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Associated Press reports that the Wilson Journal has published a scholarly article on the white-winged diuca finch.
The name of co-author Spencer P. Hardy’s Norwich, Vermont school was listed simply as Marion B. Cross School. The word “Elementary” was dropped.
Spencer Hardy helped his father, Douglas, document the phenomenon: on a high altitude ice-field where only penguins had ever been seen, another species is successfully nesting.
Although Spencer has been fascinated with birds ever since he began thoughtfully watching flocks of them as he sat in his high chair, he did not travel with his dad to Peru’s Quelccaya Ice Cap. Douglas traveled to the area in 2003 as part of his work to help get a long-term climate history through the dust trapped in centuries-old ice, 18,000 feet above sea level.
Because of his son’s huge interest in birds, Douglas began taking pictures of every bird he came across.
After he returned home, Spencer would pore over the photos, checking bird books to identify the species.
But during this process, Douglas started noticing the nests on the ice. The father and son team shared their finding with neighbor George Clark, a retired biologist from the University of Connecticut, who has helped to groom the young ornithologist.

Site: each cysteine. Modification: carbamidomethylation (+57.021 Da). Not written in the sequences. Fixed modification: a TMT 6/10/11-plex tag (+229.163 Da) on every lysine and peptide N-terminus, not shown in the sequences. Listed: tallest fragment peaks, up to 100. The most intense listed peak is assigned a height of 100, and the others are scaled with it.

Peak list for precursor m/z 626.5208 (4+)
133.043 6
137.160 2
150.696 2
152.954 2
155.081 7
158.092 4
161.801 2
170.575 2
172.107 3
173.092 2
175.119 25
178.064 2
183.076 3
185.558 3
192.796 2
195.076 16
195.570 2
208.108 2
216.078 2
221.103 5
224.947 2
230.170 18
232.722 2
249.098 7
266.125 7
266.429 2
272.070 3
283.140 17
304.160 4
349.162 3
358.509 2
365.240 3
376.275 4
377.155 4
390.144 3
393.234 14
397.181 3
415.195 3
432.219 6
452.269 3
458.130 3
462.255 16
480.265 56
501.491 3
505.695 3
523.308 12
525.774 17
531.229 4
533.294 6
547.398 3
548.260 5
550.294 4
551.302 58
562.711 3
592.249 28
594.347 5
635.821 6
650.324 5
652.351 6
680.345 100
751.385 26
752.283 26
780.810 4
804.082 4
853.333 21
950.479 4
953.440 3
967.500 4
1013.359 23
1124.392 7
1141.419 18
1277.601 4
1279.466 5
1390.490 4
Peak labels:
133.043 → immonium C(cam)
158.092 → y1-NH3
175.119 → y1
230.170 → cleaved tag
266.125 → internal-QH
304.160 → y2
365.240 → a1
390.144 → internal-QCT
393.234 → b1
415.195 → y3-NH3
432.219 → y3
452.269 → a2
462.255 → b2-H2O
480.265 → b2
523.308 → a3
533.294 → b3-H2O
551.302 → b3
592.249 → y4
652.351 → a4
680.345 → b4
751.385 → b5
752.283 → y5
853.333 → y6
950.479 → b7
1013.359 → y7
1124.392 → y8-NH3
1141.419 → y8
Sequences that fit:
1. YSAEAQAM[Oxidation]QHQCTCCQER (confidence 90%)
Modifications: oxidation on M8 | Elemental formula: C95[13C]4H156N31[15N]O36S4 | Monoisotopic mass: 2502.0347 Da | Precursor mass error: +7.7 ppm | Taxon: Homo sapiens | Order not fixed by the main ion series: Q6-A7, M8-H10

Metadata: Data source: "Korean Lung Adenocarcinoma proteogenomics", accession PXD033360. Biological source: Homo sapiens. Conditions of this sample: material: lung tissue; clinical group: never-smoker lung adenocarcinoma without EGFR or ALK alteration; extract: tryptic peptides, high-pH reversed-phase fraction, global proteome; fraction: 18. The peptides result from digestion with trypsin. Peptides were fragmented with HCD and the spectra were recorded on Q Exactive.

The group began to puzzle out which species had made the nests. “We got it down to two species, mainly from the size [of the nests] and what was around and abundant in the area,” says Spencer.
A feather expert at the Smithsonian made the link to the white-winged diuca finch.
Says Clark, “The discovery of this is really a kind of new frontier. Physically, we think much of the globe has been covered. This is an area that people just haven’t visited.”
About two years ago, Douglas Hardy queried the Wilson Journal about a paper on the ice birds. Professional birders persuaded him that given Spencer’s level of input, he certainly merited the co-author tag.
Says Douglas Hardy, “My first step was to go to the editor and say, ‘I want to be totally honest with you, he’s my son. I can’t see objectively about this.”
But editor Crait Braun said the science — and Spencer’s contribution to it — was sound. “It’s not just the casual person who can pick this stuff up and turn it into terrific prose. Spencer deserves a lot of credit to get his dad to get more information and then helping his dad turn it into a scientific paper.”
After the paper was finalized, there was some discussion about which of Spencer’s schools to list. They chose the school he was attending when the journal first accepted the article.
Spencer says that right now, birding is an after school project for him. But there is definitely formal ornithology study in his future.
sole source: www.googlenews.com: Associated Press article on 11/17/08.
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